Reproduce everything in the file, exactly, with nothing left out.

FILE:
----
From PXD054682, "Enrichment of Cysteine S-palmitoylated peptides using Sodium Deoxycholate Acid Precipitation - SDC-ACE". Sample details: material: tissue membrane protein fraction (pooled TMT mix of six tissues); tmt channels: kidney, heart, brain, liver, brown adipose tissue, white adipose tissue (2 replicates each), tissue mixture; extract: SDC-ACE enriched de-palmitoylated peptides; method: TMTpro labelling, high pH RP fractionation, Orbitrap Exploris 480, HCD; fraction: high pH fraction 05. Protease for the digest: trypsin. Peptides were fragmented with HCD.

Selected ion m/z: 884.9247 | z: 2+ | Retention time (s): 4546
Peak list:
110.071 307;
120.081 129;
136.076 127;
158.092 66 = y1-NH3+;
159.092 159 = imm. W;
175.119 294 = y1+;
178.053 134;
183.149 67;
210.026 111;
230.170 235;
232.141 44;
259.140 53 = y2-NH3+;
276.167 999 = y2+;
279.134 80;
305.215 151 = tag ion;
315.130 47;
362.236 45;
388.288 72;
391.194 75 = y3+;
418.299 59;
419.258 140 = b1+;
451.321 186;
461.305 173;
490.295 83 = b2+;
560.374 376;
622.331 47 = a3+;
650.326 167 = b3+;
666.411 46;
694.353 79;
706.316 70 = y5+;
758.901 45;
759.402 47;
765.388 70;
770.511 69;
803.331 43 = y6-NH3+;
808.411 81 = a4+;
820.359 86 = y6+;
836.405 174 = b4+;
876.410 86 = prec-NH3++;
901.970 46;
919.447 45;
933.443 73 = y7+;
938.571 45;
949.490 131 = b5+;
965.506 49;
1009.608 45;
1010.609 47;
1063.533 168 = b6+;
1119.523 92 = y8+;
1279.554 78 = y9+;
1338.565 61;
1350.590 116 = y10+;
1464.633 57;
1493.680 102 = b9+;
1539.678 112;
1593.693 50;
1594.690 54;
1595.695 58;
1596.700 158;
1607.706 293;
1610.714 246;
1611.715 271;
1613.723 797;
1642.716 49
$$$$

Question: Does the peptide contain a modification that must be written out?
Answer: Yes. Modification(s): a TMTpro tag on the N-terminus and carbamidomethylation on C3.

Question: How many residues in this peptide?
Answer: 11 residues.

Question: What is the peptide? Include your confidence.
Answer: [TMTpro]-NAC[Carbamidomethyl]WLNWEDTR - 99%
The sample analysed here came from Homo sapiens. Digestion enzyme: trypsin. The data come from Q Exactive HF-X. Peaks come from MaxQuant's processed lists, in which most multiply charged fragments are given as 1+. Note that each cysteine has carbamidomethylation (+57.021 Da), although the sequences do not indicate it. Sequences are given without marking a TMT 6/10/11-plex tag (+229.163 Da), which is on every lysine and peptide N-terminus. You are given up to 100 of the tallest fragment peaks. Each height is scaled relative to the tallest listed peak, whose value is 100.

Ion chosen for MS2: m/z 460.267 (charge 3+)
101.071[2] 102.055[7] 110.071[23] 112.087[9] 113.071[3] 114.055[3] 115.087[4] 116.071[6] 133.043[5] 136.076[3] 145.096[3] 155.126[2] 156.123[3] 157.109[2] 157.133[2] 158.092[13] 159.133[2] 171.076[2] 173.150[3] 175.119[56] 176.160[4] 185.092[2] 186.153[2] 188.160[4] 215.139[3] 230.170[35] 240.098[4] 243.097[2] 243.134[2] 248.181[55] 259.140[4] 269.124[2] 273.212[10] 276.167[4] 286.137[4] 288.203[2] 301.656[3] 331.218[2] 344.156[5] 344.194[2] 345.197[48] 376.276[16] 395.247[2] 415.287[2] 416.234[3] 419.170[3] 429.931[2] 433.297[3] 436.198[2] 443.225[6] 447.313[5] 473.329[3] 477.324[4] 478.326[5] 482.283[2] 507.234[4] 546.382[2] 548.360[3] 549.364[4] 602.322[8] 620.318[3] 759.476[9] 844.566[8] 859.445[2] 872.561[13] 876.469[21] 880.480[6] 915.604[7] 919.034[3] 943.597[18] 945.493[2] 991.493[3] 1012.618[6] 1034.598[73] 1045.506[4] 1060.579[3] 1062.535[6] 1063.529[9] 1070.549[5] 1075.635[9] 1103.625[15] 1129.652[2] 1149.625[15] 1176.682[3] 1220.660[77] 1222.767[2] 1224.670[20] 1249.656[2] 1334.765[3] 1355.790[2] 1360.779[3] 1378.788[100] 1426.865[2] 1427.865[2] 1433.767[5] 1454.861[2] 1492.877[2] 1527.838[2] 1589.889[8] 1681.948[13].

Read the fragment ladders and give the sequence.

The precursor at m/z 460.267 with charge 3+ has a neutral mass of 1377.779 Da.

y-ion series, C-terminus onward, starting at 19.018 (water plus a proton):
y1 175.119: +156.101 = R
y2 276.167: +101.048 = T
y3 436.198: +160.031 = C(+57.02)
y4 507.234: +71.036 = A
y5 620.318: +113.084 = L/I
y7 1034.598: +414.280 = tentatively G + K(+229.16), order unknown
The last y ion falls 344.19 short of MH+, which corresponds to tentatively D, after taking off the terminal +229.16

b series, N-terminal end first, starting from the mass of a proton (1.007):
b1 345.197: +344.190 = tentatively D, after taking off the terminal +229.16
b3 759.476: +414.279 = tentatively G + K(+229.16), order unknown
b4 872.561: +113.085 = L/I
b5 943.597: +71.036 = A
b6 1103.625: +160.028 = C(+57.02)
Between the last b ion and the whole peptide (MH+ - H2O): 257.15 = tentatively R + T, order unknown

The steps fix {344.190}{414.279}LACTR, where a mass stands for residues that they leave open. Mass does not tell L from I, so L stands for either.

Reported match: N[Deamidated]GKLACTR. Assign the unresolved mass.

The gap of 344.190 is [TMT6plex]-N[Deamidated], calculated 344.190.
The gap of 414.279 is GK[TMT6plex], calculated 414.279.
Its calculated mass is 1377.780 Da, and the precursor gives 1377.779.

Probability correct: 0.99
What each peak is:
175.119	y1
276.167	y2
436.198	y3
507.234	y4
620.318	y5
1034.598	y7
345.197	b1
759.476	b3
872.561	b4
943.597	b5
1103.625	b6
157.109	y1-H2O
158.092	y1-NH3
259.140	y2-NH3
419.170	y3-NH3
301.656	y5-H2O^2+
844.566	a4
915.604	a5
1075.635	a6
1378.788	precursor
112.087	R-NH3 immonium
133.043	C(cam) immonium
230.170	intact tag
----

From PXD054682, "Enrichment of Cysteine S-palmitoylated peptides using Sodium Deoxycholate Acid Precipitation - SDC-ACE". Sample details: material: tissue membrane protein fraction (pooled TMT mix of six tissues); tmt channels: kidney, heart, brain, liver, brown adipose tissue, white adipose tissue (2 replicates each), tissue mixture; extract: SDC-ACE enriched de-palmitoylated peptides; method: TMTpro labelling, high pH RP fractionation, Orbitrap Exploris 480, HCD; fraction: high pH fraction 05. Protease for the digest: trypsin. Peptides were fragmented with HCD.

Selected ion m/z: 884.9247 | z: 2+ | Retention time (s): 4546
Peak list:
110.071 307;
120.081 129;
136.076 127;
158.092 66 = y1-NH3+;
159.092 159 = imm. W;
175.119 294 = y1+;
178.053 134;
183.149 67;
210.026 111;
230.170 235;
232.141 44;
259.140 53 = y2-NH3+;
276.167 999 = y2+;
279.134 80;
305.215 151 = tag ion;
315.130 47;
362.236 45;
388.288 72;
391.194 75 = y3+;
418.299 59;
419.258 140 = b1+;
451.321 186;
461.305 173;
490.295 83 = b2+;
560.374 376;
622.331 47 = a3+;
650.326 167 = b3+;
666.411 46;
694.353 79;
706.316 70 = y5+;
758.901 45;
759.402 47;
765.388 70;
770.511 69;
803.331 43 = y6-NH3+;
808.411 81 = a4+;
820.359 86 = y6+;
836.405 174 = b4+;
876.410 86 = prec-NH3++;
901.970 46;
919.447 45;
933.443 73 = y7+;
938.571 45;
949.490 131 = b5+;
965.506 49;
1009.608 45;
1010.609 47;
1063.533 168 = b6+;
1119.523 92 = y8+;
1279.554 78 = y9+;
1338.565 61;
1350.590 116 = y10+;
1464.633 57;
1493.680 102 = b9+;
1539.678 112;
1593.693 50;
1594.690 54;
1595.695 58;
1596.700 158;
1607.706 293;
1610.714 246;
1611.715 271;
1613.723 797;
1642.716 49
$$$$

Question: Does the peptide contain a modification that must be written out?
Answer: Yes. Modification(s): a TMTpro tag on the N-terminus and carbamidomethylation on C3.

Question: How many residues in this peptide?
Answer: 11 residues.

Question: What is the peptide? Include your confidence.
Answer: [TMTpro]-NAC[Carbamidomethyl]WLNWEDTR - 99%
The sample analysed here came from Homo sapiens. Digestion enzyme: trypsin. The data come from Q Exactive HF-X. Peaks come from MaxQuant's processed lists, in which most multiply charged fragments are given as 1+. Note that each cysteine has carbamidomethylation (+57.021 Da), although the sequences do not indicate it. Sequences are given without marking a TMT 6/10/11-plex tag (+229.163 Da), which is on every lysine and peptide N-terminus. You are given up to 100 of the tallest fragment peaks. Each height is scaled relative to the tallest listed peak, whose value is 100.

Ion chosen for MS2: m/z 460.267 (charge 3+)
101.071[2] 102.055[7] 110.071[23] 112.087[9] 113.071[3] 114.055[3] 115.087[4] 116.071[6] 133.043[5] 136.076[3] 145.096[3] 155.126[2] 156.123[3] 157.109[2] 157.133[2] 158.092[13] 159.133[2] 171.076[2] 173.150[3] 175.119[56] 176.160[4] 185.092[2] 186.153[2] 188.160[4] 215.139[3] 230.170[35] 240.098[4] 243.097[2] 243.134[2] 248.181[55] 259.140[4] 269.124[2] 273.212[10] 276.167[4] 286.137[4] 288.203[2] 301.656[3] 331.218[2] 344.156[5] 344.194[2] 345.197[48] 376.276[16] 395.247[2] 415.287[2] 416.234[3] 419.170[3] 429.931[2] 433.297[3] 436.198[2] 443.225[6] 447.313[5] 473.329[3] 477.324[4] 478.326[5] 482.283[2] 507.234[4] 546.382[2] 548.360[3] 549.364[4] 602.322[8] 620.318[3] 759.476[9] 844.566[8] 859.445[2] 872.561[13] 876.469[21] 880.480[6] 915.604[7] 919.034[3] 943.597[18] 945.493[2] 991.493[3] 1012.618[6] 1034.598[73] 1045.506[4] 1060.579[3] 1062.535[6] 1063.529[9] 1070.549[5] 1075.635[9] 1103.625[15] 1129.652[2] 1149.625[15] 1176.682[3] 1220.660[77] 1222.767[2] 1224.670[20] 1249.656[2] 1334.765[3] 1355.790[2] 1360.779[3] 1378.788[100] 1426.865[2] 1427.865[2] 1433.767[5] 1454.861[2] 1492.877[2] 1527.838[2] 1589.889[8] 1681.948[13].

Read the fragment ladders and give the sequence.

The precursor at m/z 460.267 with charge 3+ has a neutral mass of 1377.779 Da.

y-ion series, C-terminus onward, starting at 19.018 (water plus a proton):
y1 175.119: +156.101 = R
y2 276.167: +101.048 = T
y3 436.198: +160.031 = C(+57.02)
y4 507.234: +71.036 = A
y5 620.318: +113.084 = L/I
y7 1034.598: +414.280 = tentatively G + K(+229.16), order unknown
The last y ion falls 344.19 short of MH+, which corresponds to tentatively D, after taking off the terminal +229.16

b series, N-terminal end first, starting from the mass of a proton (1.007):
b1 345.197: +344.190 = tentatively D, after taking off the terminal +229.16
b3 759.476: +414.279 = tentatively G + K(+229.16), order unknown
b4 872.561: +113.085 = L/I
b5 943.597: +71.036 = A
b6 1103.625: +160.028 = C(+57.02)
Between the last b ion and the whole peptide (MH+ - H2O): 257.15 = tentatively R + T, order unknown

The steps fix {344.190}{414.279}LACTR, where a mass stands for residues that they leave open. Mass does not tell L from I, so L stands for either.

Reported match: N[Deamidated]GKLACTR. Assign the unresolved mass.

The gap of 344.190 is [TMT6plex]-N[Deamidated], calculated 344.190.
The gap of 414.279 is GK[TMT6plex], calculated 414.279.
Its calculated mass is 1377.780 Da, and the precursor gives 1377.779.

Probability correct: 0.99
What each peak is:
175.119	y1
276.167	y2
436.198	y3
507.234	y4
620.318	y5
1034.598	y7
345.197	b1
759.476	b3
872.561	b4
943.597	b5
1103.625	b6
157.109	y1-H2O
158.092	y1-NH3
259.140	y2-NH3
419.170	y3-NH3
301.656	y5-H2O^2+
844.566	a4
915.604	a5
1075.635	a6
1378.788	precursor
112.087	R-NH3 immonium
133.043	C(cam) immonium
230.170	intact tag